Esther (far left) and her fellow students in Indonesia.
Six fellow students and I began this year by immersing ourselves in new experiences by travelling to Indonesia as part of Melbourne University’s CV Global program in partnership with AVI. Stepping into the city of Yogyakarta, we felt enamoured by the friendly smiles of the staff of Satunama, our host organization. Our goal was to develop community projects that responded to the environmental needs of two villages close to Yogyakarta. This meant that we were split up into two groups. One group was sent to the urban village Gampingan, while another visited the rural village of Keningar - a village right by volcano Merapi.
The program consisted of us spending four days a week in our respective villages, before rejoining at Satunama for three days in between. In Gampingan, we decided to put together a mini-documentary that showcased the community members' opinions on their local environment, before presenting the final product at a community meeting. This was the first step in engaging community members with the issue at hand. We then invited the local waste collector to conduct a workshop that taught members how to transform rubbish into functional household objects.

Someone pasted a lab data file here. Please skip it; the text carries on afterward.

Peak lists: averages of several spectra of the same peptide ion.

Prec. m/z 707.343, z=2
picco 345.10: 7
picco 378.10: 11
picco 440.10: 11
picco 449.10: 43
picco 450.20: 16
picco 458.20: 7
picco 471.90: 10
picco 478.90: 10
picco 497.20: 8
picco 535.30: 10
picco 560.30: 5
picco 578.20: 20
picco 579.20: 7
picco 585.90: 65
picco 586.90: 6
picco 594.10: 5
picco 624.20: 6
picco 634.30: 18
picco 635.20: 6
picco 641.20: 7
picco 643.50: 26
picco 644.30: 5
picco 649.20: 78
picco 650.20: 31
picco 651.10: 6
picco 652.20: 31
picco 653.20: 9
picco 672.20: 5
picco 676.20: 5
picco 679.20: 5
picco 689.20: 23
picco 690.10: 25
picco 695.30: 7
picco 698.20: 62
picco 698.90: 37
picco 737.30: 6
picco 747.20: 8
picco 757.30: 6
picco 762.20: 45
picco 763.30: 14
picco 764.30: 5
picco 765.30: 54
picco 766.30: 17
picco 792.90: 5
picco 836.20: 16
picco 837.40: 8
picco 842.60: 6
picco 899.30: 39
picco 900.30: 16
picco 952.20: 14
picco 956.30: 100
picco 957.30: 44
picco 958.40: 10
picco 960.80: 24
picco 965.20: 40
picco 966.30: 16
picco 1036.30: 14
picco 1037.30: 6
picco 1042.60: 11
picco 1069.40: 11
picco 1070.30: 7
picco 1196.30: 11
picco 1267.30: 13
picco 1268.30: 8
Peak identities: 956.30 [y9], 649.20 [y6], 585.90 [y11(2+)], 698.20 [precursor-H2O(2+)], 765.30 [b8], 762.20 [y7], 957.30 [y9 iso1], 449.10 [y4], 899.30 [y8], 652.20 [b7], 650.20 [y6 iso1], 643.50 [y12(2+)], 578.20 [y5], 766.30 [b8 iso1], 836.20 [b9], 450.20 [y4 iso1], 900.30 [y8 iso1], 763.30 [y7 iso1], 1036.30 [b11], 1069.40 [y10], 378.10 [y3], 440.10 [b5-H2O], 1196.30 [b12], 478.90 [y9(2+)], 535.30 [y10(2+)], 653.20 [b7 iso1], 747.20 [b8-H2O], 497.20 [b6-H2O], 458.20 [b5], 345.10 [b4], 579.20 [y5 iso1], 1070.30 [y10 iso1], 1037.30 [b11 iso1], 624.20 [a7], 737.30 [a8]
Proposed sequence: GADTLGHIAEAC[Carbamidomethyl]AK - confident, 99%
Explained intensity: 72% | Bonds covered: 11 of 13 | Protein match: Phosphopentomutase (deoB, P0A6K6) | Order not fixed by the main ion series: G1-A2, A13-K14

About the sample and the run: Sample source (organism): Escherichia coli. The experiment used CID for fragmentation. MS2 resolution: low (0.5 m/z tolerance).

Meanwhile, in Keningar, our fellow classmates visited the local school to discuss the three-bin-system. Using creative games and engaging media, they introduced and implemented rubbish bins for "wet rubbish" "dry rubbish" and recycling materials.
During this five-week process, we learnt to adapt our working habits to the Indonesian culture, immersing ourselves in an interesting system of new values. This gave rise to revelations about our own Western culture. It's safe to say that the community development program taught us as much about adapting to change as we taught community members about the environment.
Melbourne University student